BBC's 'bereavement' over local video rejection

There is a sense of ‘bereavement’ in the BBC after its local online video plans were rejected, the corporation’s director of nations and regions said today.

Pat Loughrey also told an industry conference in Salford that he doubted whether other news organisations would make the most of online local video and provide what the BBC would have done.

The BBC Trust ruled in November that the plan to provide daily video news packages on the BBC’s 65 local websites was not a suitable use of licence fee money and risked harming commercial media groups’ nascent online video attempts.

Rejecting the proposal, Trust chairman Sir Michael Lyons said he personally hoped that the ban would give the regional media the confidence to invest in web video themselves.

Loughrey told the Television from the Nations and Regions conference in Salford this afternoon: “I, like many of my colleagues, still have a sense of bereavement about the BBC’s local television proposal.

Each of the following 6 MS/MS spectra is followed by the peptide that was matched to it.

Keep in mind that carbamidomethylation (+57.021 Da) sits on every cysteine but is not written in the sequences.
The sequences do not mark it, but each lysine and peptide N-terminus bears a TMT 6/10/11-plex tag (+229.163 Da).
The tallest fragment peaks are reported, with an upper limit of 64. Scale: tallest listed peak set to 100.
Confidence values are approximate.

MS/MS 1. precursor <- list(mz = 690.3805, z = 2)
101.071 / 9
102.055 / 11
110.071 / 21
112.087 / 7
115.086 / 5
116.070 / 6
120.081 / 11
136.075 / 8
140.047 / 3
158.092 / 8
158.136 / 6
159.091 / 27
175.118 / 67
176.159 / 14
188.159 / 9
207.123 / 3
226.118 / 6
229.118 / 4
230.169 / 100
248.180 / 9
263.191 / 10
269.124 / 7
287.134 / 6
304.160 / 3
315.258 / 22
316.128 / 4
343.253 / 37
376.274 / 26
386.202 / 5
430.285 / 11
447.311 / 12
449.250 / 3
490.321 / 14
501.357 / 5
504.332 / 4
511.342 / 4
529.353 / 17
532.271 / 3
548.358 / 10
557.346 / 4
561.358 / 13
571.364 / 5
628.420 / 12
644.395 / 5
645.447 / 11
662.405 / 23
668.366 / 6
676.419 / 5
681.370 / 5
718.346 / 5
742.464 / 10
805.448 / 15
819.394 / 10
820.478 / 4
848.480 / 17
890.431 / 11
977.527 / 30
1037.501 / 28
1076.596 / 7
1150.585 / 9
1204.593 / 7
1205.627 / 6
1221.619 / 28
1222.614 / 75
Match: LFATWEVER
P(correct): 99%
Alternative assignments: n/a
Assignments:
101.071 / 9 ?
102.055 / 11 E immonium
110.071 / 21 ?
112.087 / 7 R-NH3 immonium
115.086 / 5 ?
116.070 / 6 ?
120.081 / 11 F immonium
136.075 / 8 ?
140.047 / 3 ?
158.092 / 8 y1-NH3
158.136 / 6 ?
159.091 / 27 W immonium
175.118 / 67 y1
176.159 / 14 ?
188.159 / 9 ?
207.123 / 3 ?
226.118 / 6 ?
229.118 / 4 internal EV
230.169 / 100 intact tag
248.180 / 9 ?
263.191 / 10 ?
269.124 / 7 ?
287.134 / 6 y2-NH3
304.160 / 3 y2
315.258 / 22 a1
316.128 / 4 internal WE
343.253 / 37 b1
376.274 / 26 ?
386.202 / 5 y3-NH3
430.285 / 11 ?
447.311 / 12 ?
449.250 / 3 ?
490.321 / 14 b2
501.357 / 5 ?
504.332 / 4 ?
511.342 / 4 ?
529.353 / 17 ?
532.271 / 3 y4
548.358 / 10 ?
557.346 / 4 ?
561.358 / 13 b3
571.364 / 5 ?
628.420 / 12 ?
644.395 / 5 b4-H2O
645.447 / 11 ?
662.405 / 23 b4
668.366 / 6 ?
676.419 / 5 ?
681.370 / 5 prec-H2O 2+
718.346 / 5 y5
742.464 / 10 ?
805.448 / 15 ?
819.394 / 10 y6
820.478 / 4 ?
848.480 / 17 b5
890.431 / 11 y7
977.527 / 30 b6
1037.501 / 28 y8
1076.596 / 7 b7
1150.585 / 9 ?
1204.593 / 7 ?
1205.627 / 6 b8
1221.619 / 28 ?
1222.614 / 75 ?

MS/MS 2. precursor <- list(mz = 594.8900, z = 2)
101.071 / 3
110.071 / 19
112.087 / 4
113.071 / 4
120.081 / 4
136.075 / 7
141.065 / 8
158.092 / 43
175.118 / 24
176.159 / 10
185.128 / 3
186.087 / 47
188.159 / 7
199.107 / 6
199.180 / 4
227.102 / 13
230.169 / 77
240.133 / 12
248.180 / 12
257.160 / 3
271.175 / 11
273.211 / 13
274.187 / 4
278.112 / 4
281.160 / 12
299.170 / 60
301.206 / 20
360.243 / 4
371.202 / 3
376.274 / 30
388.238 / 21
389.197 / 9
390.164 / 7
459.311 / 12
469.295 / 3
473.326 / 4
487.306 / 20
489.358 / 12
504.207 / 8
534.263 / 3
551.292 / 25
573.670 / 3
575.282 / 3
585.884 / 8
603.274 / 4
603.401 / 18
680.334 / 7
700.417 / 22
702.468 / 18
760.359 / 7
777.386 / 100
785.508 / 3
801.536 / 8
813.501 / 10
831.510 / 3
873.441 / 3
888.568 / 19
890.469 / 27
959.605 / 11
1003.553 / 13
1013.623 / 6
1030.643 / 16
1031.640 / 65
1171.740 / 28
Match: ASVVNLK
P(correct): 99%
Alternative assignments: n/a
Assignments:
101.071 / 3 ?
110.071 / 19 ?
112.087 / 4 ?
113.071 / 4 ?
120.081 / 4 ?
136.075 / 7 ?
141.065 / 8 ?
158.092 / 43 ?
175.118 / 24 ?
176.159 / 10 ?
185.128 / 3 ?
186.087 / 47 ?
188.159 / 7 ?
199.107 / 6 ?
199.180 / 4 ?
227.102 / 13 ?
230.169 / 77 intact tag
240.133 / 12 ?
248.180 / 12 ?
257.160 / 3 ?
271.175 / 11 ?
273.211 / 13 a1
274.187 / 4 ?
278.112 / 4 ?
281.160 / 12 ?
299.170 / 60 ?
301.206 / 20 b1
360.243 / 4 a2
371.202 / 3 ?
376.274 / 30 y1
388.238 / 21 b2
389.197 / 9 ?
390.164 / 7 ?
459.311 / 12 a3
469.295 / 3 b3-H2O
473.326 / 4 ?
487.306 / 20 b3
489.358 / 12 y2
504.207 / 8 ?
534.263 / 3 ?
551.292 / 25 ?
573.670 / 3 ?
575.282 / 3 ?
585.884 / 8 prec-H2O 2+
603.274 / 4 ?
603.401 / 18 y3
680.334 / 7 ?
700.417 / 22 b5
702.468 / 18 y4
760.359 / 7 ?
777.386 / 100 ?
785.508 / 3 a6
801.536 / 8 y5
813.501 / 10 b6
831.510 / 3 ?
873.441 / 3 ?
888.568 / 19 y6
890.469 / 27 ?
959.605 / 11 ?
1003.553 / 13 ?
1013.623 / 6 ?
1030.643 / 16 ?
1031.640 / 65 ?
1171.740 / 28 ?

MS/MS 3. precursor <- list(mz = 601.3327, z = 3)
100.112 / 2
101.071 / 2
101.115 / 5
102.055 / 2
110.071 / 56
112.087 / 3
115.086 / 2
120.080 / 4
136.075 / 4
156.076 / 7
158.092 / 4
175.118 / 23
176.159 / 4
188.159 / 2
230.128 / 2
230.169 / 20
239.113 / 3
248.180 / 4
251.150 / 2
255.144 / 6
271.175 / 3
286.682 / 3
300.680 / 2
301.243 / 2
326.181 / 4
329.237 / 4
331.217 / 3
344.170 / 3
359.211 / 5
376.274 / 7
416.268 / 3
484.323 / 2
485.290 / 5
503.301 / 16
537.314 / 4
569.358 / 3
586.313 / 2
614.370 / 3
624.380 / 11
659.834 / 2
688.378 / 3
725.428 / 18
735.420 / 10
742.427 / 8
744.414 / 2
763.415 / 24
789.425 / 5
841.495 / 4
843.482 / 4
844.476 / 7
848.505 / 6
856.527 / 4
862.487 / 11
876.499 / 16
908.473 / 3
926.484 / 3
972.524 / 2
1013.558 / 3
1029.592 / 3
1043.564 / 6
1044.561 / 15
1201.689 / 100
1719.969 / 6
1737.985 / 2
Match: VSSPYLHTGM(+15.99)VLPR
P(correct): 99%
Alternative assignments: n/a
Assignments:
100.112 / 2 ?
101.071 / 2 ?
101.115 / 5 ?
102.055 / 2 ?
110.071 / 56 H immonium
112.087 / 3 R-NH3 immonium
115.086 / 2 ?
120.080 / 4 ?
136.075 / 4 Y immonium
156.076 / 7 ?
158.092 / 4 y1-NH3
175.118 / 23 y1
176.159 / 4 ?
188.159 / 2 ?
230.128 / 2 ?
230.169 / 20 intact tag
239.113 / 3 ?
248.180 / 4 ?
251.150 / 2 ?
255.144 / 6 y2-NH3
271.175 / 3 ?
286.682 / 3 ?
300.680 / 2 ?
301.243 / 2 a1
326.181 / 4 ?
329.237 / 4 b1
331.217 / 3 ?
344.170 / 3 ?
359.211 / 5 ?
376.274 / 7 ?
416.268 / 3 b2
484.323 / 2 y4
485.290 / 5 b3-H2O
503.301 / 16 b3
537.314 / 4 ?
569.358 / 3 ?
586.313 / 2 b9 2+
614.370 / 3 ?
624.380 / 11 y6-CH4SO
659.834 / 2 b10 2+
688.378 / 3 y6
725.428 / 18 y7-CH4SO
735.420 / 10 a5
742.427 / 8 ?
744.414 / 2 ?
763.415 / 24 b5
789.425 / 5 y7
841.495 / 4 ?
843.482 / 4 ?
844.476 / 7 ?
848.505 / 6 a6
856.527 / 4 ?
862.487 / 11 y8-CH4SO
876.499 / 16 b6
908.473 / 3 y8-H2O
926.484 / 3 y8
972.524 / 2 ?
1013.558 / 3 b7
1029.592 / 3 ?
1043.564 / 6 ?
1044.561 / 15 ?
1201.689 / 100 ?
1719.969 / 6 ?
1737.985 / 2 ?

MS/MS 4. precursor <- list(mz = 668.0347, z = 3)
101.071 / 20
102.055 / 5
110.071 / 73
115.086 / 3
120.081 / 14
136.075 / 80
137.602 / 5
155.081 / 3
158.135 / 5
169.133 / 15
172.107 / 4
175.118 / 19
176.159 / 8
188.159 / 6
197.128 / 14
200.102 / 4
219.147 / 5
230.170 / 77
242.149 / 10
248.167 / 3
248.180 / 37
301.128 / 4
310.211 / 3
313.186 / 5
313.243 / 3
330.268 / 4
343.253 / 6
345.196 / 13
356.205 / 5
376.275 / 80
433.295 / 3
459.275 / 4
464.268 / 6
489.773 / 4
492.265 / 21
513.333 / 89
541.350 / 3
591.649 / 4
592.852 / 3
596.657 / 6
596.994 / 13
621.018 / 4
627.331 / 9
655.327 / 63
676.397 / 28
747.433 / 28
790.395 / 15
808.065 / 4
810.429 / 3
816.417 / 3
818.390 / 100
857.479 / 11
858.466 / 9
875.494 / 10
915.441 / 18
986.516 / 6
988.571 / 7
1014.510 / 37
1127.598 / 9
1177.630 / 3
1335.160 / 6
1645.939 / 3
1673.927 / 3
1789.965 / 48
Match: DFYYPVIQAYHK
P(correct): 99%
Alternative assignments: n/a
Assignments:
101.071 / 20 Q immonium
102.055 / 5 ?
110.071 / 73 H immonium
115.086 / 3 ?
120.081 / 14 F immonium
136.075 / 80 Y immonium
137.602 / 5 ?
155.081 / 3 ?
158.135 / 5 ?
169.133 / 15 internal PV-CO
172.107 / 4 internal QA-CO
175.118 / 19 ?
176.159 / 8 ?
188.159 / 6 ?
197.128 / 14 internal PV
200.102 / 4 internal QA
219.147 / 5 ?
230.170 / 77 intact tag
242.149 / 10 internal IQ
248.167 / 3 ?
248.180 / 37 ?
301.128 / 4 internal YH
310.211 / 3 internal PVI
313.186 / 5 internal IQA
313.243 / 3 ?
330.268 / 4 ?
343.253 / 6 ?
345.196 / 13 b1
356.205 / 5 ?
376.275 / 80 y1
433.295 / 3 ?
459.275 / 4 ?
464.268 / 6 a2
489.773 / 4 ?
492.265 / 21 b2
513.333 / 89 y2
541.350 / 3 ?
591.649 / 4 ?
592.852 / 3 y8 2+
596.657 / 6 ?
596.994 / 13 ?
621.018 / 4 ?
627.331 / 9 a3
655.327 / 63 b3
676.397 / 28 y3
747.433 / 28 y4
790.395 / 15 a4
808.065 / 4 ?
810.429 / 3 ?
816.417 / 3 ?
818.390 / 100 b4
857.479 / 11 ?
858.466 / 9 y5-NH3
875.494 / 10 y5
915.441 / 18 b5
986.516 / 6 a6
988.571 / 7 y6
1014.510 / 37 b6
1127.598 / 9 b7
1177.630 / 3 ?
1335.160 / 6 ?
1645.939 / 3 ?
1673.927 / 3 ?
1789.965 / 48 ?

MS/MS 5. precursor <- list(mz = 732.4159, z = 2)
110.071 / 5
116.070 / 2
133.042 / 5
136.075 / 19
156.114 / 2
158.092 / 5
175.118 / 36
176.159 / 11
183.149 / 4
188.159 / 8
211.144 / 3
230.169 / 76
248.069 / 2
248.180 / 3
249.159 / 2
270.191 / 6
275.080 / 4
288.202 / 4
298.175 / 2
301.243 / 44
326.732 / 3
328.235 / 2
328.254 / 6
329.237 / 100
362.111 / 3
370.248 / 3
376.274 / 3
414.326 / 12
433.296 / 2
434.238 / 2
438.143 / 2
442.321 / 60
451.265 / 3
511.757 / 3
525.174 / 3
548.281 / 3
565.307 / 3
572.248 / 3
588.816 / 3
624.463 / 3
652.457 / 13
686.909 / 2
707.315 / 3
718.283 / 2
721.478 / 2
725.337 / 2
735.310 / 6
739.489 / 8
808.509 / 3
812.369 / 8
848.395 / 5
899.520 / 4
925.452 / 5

“I for one do not believe that the market will provide in the next five or 10 years anything like the vision that we had and the investment that we could have brought.”

He added: “I’m convinced that we could have done that without significantly affecting the prospects of commercial players.”

Loughrey admitted that moving a number of BBC journalists from London to the new MediaCity complex in Salford in 2011 would be “painful” for some involved.

“None of us derive satisfaction from making many colleagues redundant in one place to finally deliver elsewhere, but that is effectively what we’re doing,” he said.

“Corrective surgery is painful. People will lose their jobs or be obliged to move.”

He added: “It is not always warmly greeted. People have built their lives and careers around the expectation of continuity of production from the capital. That has got to change and it’s painful.”

Loughrey defended the move out of London, adding: “The organisation I joined [in 1984] spent 80 per cent of its income, which it gathered democratically across the whole UK, where only 20 per cent of the population lived. That cannot be defensible.”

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